Background. Gastrointestinal mucosa heals by restitution and proliferation. These are difficult to distinguish in vivo. Methods. Human Caco-2 enterocytes were cultured on matrix proteins (collagen I, laminm, fibronectin) with growth factors (epidermal growth factor [EGF] and transforming growth factor-β1 [TGF-β1]) and the tyrosine kinase and prostaglandin inhibitors genistein and indomethacin. Healing was modeled by means of monolayer expansion, proliferation by means of 3H-thymidine uptake, and restitution by means of mitomycin-blocked migration. Results. Changing matrix composition failed to alter proliferation, but collagen I stimulated migration more than laminin or fibronectin (laminin/collagen, 68% ± 2%; p < 0.05). EGF (30 ng/ml) increased proliferation on both collagen (225% ± 11% of basal) and laminin (206% ± 26%) but increased migration only over laminin (210% ± 17%) (all, p < 0.05). TGF-β1, (200 pg/ml) stimulated migration over laminin (187% ± 18%, p < 0.005) but inhibited migration over collagen (89% ± 3%, p < 0.01) and did not affect 3H-thymidine uptake. When cultured on laminin, EGF but not TGF-β1 altered organization of the α2 integrin subunit. Genistein (100 μmol/L) inhibited basal and EGF-stimulated 3H-thymidine uptake. In addition, it prevented EGF stimulation of replication-blocked migration (81% ± 10% vs 190% ± 20% of basal, p < 0.0001) without altering basal replication-blocked migration. Indomethacin (10-5 mol/L) did not alter migration but inhibited basal and EGF-stimulated proliferation by 7% ± 1% (each, p < 0.005). Conclusions. Restitution and proliferation appear independently regulated by matrix and growth factors. It may be possible to individually target specific phases of mucosal healing by means of pharmacologic agents.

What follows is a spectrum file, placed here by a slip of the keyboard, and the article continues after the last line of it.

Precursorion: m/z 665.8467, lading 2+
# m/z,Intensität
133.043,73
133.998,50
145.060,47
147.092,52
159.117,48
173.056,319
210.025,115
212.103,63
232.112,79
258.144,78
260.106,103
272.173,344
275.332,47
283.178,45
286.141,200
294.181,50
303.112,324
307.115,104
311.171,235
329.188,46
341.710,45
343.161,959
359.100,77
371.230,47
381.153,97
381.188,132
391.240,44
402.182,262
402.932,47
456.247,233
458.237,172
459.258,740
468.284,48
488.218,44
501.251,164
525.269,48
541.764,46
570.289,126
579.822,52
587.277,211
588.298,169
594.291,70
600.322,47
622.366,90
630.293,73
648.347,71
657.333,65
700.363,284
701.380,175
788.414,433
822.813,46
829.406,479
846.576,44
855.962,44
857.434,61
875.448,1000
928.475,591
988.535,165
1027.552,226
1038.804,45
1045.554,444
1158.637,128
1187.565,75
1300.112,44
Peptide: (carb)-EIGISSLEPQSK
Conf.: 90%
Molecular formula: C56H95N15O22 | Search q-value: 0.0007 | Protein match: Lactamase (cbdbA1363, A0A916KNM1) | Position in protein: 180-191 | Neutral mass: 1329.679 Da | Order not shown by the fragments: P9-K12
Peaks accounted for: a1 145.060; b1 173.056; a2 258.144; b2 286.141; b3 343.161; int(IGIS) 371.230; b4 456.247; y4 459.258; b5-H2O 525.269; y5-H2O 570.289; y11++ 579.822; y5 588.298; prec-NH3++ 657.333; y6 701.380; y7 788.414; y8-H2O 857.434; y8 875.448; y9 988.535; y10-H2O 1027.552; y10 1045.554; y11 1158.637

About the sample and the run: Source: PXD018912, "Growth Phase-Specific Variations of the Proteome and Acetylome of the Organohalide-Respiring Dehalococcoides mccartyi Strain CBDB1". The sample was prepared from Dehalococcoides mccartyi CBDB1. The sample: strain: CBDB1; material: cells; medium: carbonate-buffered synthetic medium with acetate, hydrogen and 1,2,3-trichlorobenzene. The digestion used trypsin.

|Original language||English (US)|
|Number of pages||10|
|State||Published - Aug 1992|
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